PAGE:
Their voyage was interesting as the ship left Halifax and started heading south as if to go to Africa but then during the night, it turned north back towards Europe. He suspects that there were u-boats on their trail. At various times, they were escorted by Corvettes and Sunderland Flying Boats. Travel on the boat was another thing as mats were laid on the ship’s floor and then immediately above them were hammocks. The ride was so rough that their boat was like a cork in water bobbing in the rocking waves. Stan, Fred and a few others did not like this so at night time when they went into black out conditions for their own safety, they would sneak off and sleep in the lifeboats instead. They made it to Scotland on April 1st, 1944.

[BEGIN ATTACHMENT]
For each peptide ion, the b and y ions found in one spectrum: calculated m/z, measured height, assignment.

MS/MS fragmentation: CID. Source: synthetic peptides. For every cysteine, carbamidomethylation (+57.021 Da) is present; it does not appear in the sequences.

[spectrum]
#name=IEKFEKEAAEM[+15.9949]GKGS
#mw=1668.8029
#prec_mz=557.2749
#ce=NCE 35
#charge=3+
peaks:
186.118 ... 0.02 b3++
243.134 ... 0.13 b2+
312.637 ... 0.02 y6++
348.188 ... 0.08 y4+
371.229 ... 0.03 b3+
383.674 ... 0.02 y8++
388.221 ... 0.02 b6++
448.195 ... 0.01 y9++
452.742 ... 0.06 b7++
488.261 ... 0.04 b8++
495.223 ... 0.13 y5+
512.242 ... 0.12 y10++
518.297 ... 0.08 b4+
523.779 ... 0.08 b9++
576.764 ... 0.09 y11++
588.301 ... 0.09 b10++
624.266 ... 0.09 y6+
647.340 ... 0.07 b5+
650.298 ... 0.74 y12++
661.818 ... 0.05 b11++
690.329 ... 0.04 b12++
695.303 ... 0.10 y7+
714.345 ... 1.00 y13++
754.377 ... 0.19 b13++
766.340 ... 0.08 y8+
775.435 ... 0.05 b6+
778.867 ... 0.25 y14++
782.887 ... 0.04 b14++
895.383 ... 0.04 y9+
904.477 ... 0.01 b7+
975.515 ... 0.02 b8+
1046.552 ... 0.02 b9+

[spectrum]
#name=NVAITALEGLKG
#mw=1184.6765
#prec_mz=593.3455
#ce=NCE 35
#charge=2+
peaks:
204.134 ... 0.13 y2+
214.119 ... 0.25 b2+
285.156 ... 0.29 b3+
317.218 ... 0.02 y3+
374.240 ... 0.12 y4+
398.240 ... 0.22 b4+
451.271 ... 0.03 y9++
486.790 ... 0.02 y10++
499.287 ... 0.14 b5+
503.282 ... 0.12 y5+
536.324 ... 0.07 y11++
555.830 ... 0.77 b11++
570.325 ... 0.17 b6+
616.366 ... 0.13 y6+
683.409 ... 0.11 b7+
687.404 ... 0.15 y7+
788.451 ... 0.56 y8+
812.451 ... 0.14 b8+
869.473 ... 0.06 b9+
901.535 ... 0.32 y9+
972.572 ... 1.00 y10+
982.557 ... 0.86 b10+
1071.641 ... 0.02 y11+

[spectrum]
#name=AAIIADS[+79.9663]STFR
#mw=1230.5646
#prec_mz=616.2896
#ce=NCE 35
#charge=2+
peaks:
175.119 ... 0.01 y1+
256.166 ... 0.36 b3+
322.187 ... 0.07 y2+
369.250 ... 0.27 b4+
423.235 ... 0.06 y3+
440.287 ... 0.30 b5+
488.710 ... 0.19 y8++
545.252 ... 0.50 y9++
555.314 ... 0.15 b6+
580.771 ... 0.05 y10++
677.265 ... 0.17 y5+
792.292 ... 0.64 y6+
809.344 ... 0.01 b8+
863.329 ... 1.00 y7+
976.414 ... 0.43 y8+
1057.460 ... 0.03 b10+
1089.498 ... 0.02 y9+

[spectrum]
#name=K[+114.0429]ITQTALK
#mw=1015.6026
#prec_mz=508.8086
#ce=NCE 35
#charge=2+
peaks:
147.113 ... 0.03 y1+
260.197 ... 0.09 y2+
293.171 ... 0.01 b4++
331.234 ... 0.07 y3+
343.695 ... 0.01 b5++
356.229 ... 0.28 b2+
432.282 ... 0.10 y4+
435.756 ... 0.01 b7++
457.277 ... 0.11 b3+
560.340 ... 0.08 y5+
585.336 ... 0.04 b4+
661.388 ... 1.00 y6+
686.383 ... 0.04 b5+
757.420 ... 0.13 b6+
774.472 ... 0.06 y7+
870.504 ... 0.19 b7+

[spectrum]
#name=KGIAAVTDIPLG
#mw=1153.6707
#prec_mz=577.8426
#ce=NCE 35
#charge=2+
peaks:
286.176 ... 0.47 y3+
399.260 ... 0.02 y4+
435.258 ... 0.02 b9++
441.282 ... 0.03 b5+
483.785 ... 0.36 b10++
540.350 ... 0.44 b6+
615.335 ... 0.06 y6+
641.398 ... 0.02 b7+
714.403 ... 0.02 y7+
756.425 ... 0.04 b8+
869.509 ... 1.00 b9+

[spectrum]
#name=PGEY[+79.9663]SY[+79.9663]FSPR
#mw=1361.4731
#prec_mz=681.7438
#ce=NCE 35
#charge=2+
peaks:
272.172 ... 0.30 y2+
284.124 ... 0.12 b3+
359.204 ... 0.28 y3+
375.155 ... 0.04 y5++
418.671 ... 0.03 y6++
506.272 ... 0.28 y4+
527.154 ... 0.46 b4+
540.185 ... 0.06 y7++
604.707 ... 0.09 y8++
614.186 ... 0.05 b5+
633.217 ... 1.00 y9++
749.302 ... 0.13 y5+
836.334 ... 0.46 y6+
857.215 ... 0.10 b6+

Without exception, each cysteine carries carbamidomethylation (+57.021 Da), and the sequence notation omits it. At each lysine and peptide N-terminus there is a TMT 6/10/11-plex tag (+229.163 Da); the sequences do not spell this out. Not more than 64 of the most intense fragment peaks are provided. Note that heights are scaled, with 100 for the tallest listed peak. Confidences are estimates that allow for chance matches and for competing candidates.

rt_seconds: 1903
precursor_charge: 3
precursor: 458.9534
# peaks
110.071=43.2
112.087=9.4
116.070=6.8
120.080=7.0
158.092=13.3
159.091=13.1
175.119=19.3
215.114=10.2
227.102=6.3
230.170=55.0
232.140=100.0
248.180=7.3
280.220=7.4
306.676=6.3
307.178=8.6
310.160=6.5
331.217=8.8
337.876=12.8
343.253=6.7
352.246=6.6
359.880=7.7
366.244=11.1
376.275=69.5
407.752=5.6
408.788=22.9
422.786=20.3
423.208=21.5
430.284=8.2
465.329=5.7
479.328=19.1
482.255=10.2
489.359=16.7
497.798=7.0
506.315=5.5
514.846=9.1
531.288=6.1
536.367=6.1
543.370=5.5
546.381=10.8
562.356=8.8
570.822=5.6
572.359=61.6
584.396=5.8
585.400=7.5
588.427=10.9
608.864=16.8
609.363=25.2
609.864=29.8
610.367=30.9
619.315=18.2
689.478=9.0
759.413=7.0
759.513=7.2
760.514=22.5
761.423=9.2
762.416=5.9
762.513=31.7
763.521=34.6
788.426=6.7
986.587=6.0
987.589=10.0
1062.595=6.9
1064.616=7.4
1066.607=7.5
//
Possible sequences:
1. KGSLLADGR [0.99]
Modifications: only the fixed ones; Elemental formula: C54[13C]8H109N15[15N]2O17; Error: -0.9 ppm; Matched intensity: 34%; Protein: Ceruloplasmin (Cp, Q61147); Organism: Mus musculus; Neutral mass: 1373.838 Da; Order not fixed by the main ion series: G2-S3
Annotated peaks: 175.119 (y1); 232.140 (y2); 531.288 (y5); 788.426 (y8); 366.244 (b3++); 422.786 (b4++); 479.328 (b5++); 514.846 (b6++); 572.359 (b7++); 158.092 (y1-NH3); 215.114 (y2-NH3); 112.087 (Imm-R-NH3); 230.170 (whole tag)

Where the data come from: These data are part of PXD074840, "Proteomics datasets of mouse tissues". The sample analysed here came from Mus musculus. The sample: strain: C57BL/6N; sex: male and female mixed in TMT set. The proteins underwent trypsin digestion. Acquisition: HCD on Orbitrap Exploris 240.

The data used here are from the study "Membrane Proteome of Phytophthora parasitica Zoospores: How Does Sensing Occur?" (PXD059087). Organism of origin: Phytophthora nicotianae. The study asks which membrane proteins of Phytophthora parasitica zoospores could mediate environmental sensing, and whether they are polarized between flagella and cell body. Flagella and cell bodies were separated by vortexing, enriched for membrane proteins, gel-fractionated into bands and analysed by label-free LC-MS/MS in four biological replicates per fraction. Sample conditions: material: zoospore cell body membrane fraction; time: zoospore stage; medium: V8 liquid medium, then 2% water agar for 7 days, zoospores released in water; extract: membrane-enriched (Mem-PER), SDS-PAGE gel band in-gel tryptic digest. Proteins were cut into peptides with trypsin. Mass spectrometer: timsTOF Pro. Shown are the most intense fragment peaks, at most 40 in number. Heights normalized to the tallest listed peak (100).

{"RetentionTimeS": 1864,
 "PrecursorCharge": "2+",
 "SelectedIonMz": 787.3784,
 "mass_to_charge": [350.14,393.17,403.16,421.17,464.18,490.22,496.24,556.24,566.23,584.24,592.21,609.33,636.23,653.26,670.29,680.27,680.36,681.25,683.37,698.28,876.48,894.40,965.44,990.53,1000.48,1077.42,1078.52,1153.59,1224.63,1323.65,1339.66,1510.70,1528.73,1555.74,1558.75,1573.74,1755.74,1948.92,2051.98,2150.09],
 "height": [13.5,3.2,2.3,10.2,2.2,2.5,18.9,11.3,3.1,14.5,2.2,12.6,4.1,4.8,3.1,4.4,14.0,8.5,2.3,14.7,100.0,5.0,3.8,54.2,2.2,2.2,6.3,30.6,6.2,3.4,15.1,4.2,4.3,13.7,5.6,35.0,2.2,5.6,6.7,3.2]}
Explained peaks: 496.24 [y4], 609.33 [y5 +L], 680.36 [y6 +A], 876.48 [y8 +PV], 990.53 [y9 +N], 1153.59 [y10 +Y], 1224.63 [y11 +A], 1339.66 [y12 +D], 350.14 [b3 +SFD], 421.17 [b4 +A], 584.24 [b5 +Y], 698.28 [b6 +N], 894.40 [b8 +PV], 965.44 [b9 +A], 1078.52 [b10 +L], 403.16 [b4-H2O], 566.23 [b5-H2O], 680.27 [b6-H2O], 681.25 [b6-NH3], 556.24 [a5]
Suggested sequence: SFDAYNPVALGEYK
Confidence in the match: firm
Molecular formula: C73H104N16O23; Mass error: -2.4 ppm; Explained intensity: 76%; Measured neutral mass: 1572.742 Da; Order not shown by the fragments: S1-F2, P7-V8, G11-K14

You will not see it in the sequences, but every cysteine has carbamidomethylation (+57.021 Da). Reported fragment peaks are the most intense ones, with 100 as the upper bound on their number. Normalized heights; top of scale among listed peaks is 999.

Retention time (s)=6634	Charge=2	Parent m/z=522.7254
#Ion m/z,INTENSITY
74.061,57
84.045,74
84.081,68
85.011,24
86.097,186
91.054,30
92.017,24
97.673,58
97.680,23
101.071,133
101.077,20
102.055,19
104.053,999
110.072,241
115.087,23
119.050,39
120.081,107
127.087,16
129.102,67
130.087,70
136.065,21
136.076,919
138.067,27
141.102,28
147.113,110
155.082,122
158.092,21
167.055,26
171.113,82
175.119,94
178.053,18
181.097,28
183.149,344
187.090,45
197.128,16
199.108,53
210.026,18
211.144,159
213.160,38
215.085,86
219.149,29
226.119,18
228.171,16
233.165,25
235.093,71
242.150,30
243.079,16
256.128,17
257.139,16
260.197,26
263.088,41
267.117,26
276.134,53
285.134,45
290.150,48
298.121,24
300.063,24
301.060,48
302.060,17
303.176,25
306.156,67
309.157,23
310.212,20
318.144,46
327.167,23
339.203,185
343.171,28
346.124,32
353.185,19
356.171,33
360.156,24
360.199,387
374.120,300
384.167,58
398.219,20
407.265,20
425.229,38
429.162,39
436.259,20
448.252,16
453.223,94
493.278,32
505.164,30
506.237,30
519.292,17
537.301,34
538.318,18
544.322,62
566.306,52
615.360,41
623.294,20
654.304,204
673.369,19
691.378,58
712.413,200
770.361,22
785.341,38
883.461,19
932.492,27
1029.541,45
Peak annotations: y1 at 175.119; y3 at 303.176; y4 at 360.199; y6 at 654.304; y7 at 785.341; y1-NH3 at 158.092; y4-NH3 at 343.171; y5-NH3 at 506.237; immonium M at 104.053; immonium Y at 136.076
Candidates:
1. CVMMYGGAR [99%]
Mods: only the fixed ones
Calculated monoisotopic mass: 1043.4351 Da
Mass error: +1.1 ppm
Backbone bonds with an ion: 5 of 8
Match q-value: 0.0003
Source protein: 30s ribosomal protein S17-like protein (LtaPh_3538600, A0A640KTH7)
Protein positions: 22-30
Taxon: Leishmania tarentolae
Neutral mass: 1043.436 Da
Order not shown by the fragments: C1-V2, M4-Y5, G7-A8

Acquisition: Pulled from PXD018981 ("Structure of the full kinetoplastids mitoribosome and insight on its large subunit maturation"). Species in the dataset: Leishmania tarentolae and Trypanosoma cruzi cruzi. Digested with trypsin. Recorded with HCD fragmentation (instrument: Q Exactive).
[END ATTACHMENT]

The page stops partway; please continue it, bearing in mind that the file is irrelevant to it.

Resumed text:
As time went on, they made it to Aldershot, England which is only an hour from the famous Stonehenge Monument and is “Home to the British Army.” This is where Stan and Fred received real “Advance Training” in preparation for going over. They fought in France, Belgium, Holland and Germany. There is much more of a story here but not enough time or space to write it all down. Let it be said that on April 13, 1945, Fred, Stan’s only brother, made the ultimate sacrifice and died in the war effort.
Stan came back and married his sweetheart, Hazel Carlson, had two sons of his own, naming the first one in honour of his brother and his family lineage. He went on to live in various places in Western Canada with his family but returned to Winnipeg where he had renewed his interest and involvement with the Fort Garry Horse Regiment in 1975 to this day.